Cradle of Filth

I could take up half of this review discussing the viability of Cradle of Filth as a bonafide black metal act and their subsequent litany of either crazed fans or haters that pass them of as pop stars slithering under the banner of a more extreme exterior. But instead, let’s just talk about the album though shall we? ‘Cos it’s just pretty damn good metal album (I’ll you decide its genre).

Right of the bat, the Colin Richardson (Carcass, Gorefest) production is immediately notable as CoF suddenly have far more pure metal girth as opposed to black metal’s usual Abyssic sound, the overall feel is far more of a classic heavy metal sound that’s enhanced by CoF simplified songwriting and obvious desire to cull NWOBHM into their gothic tinged overtures. Arguably the post Cruelty and the Beast let down of Midian and the fan shunning, major label foray of Damnation and a Day (although a solid album) left the Cradle slightly in the shadow of the Dimmu Borgir’s lauded but familiar sounding Death Cult Armageddon and while both bands last efforts flirted with full orchestras, CoF have smartly let the metal do the talking and their orchestration resort to mood enhancing atmospherics. Rather than try to outdo (gimmick) Dimmu by introducing a larger orchestra to flesh out their sound, CoF have instead upped the ante by falling back to their country’s earthy metal origins and laced it with their own brand of sexual imagery and PVC clad musical eroticism.

Anyway, that’s enough rambling, I’ll cut to the chase, Nymphetamine is the best CoF album since Dusk and her Embrace. There, I said it. Although still intent on black metal contrivances like haunting album intro (“Satyriasis”) and operatic interludes (“Painting Flowers White Never Suited My Palette”) CoF have delivered some of their best, most pure metal musings since Dusk… Maligned midget Dani Filth is surprisingly restrained often slinking into a Martin Walkyier-esque rasp, rather than his teeth gnashing screech and the synths of Martin Foul are far more ambient and unobtrusive than any other album. More importantly, the music itself seems to have somewhat shunned the usual black metal paradigms, and now treads a thrashier, earthier tone that while obviously still retains the dark grandiosity of black metal’s sadistic pomp, tries to actually break free of its restrictive boundaries. The result is a less clichéd and grittier, yet still hedonistically sensual form of dark musical art. Despite the album weakest track, “Gilded Cunt” kicking off affairs on an eye rolling note, the album is consistently strong in both form and function.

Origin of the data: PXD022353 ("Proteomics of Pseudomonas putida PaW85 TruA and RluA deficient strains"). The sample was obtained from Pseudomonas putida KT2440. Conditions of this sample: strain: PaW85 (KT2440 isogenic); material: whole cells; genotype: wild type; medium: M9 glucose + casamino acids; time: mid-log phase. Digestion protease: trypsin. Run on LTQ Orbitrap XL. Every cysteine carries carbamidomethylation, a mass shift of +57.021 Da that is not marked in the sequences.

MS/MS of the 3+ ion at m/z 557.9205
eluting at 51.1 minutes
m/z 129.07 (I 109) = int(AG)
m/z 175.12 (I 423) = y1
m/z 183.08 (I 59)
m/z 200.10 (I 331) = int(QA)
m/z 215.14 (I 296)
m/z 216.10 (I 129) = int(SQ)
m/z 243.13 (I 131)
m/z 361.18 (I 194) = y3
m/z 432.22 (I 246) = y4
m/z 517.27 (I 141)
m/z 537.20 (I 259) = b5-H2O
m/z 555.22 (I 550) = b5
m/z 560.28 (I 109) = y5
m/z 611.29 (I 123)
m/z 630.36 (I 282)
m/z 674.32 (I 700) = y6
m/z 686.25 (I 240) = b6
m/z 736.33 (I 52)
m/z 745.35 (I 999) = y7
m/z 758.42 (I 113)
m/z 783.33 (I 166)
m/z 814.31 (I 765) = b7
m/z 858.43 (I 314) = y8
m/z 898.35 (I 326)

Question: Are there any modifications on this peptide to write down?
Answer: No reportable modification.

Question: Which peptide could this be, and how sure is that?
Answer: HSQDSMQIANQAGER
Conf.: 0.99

After the lackluster “Gilded Cunt”, CoF deliver what is arguably the best contingent trio of songs on any of their albums: the controlled, marching menace of “Nemesis”, the sensual tone of “Gabrielle” and the grim ostentation of “Absinthe With Faust” all show refined song writing without reliance on cheesy antics or forced histrionics. Absinthe With Faust’s opening piano notes being possibly the most succinct yet hypnotic synth passage they’ve written in a long time. I’m tempted to say there is some filler on Nymphetamine just to not be such a fan boy but being honestly objective, other than the previously mentioned interlude, the album is unerringly good from beginning to end, and unlike Damnation and Day it doesn’t feel overdrawn or too lengthy and self involved. Granted the “overdose” version of the title track, at nearly ten minutes is skippable when compared to its half length version (the version the video accompanies), but when graced be the angelic Liv Kristine (Leaves Eyes, Theatre of Tragedy), it’s worth wading through its needless first three minutes.

Long time harpy Sara Jezebel Diva still provides much of the vocal ambience, but Liv’s sultry tone steals the show. I could logically name “Medusa and Hemlock” as a slight letdown as a singular track, but is still manages to retain the albums high standard, even if not the best cut. At times “Coffin Fodder” has the rapturous urgency of “Beneath the Howling Stars”, but smartly breaks it up with synthless segues of crunchy old school thrash. “English Fire” provides this album’s “Malice Through the Looking Glass”, and with its surprisingly patriotic theme and controlled pace, sees Dani once again incur early Sabbat (UK)-like comparisons. If you were to hear the opening riff of “Filthy Little Secret” without knowing the artist, you’d be hard pressed to guess CoF as the player as it rocks with a pretty Old School British Steel vibe that’s almost bereft of black metal’s dramatic aesthetic.

As if to signify a return to glories past, Doug Bradley (Pinhead of Hellraiser fame) makes a welcome return for arguably the albums (and maybe the bands?) best track “Swansong For a Raven” and its glorious piano drenched opening gallop. “Mother of Abominations” ends the album (not including the shortened, bonus version of the title track) much like “Haunted Shores” sealed Dusk…; with an explosive climax rather than a contrived instrumental outro.

Nymphetamine isn’t going to end the ‘CoF are gay’ debates, as it’s still rife with Gothic, leather clad dressings, adolescently sexual artwork, and Dani’s lyrical petulance (which I happen to think are some of the best lyrics around), and it won’t convert those that are convinced that they are black metal sellouts. However, it is, regardless of their image and reputation, a damn good metal album, that it would be shame to miss based on ones preconceptions of their somewhat false ‘superstar’ status and label affiliation. Quit bitchin’ on the internet, just get the fucking thing and actually listen to it before jumping to conclusions.

[Visit the band's website]
Written by Erik T
November 28th, 2004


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